For the fourth experiment (Fig. 10d), ViComp and ViCompCD both gave comparable results. An interesting case is the one of Event12, in which ViComp and ViCompCD received equal ranks from the subjects. This is mainly because both Event12 and Event13 contained 12 UGVs of comparable quality that were recorded from near field. The mean column ranks for ViComp and ViCompCD are significantly different from MoViMash [30]. This is because in MoViMash, UGVs containing high brightness (and poor visual quality) are selected as a consequence of learning the field-of-view distributions. Also, sometimes the length of a selected video segment in MoViMash is as small as 1s. This is because at every second, MoViMash checked for occlusions and shake against a threshold to trigger camera switching, which created an unpleasant effect.

In some cases ViComp outperformed ViCompCD and vice versa (example Event 1 and Event 2 in Fig. 10a). Since dissimilar and similar clusters are formed in the CD condition, video segments which receive a lower total rank (based on quality) might also get selected if they belong to the dissimilar cluster. Without the CD condition, video segments with better quality are selected while considering the past two selected segments. As these two methods are sometimes comparable, a better choice would be to select ViComp as it is computationally less expensive. In general, ViComp outperformed ViCompCD. Furthermore, clustering-based diversity (ViCompCD) and SSIM-based diversity (MoViMash [30]) lowered the overall quality of the generated videos.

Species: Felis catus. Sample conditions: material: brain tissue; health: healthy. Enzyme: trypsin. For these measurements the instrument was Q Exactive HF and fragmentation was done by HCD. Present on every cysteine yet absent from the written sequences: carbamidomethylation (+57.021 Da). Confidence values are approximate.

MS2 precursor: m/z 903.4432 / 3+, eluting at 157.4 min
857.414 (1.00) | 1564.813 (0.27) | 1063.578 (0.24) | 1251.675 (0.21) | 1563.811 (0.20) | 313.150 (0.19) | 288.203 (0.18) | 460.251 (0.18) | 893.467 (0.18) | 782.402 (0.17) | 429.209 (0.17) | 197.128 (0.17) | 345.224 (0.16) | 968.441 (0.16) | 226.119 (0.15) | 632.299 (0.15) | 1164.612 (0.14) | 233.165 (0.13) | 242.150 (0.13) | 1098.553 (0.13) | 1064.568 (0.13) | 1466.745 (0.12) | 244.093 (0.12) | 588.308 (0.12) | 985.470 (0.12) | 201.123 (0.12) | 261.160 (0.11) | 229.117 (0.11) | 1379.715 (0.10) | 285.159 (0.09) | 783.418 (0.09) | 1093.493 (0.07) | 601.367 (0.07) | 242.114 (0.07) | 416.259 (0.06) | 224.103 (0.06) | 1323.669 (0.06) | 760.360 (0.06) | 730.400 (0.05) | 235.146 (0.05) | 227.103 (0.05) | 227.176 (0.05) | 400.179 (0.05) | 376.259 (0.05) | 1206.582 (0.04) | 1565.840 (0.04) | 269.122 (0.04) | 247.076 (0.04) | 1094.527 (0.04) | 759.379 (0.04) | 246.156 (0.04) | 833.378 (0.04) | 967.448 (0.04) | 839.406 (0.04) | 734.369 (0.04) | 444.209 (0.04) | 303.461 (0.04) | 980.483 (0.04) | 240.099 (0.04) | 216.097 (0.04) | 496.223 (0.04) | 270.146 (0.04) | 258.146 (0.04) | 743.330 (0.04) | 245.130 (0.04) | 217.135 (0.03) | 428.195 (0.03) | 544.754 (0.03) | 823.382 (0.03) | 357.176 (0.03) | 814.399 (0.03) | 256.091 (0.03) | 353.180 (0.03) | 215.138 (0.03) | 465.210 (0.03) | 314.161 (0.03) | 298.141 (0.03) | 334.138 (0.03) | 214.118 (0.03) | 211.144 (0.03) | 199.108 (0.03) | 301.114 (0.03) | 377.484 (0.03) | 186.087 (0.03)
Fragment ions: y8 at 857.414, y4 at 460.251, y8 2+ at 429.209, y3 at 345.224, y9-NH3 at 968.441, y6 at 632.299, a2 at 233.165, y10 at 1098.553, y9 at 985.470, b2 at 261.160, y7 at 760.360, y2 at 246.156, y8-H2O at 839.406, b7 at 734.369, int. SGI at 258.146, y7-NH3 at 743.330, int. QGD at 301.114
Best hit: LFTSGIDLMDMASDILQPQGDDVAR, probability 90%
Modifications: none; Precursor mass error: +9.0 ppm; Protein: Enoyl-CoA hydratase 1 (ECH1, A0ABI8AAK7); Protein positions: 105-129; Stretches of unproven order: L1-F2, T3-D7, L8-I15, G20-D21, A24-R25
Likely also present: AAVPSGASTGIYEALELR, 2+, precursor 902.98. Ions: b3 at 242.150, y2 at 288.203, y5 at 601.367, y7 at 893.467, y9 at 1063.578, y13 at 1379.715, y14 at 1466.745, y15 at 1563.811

9 Conclusions

We proposed a framework for automatic multi-camera composition from user-generated videos (UGVs) of the same event. The framework combined audio-visual quality and view diversity to generate a coherent recording of the complete event to enhance the viewing experience. Unlike FirstFit [35] and MoViMash [30], we performed the analysis of audio signals of UGVs and proposed a stitching method to solve the audio variation issue, that occurs when switching between cameras. We also proposed an automatic cut-point selection method by analyzing the change in audio. We imposed a video-shot length condition on the cut-points, and low quality and shaky video segments that received low score were automatically filtered during the camera selection process. We applied a rank-based strategy for camera selection. Our framework was tested on a dataset of 13 events (93 UGVs). In order to analyze the user satisfaction, we designed a subjective test by considering the ITU-R recommendations [18]. The subjective evaluation showed better or comparable results of ViComp with its variant ViCompCD, and ViComp outperformed ViRand, FirstFit [35] and MoViMash [30].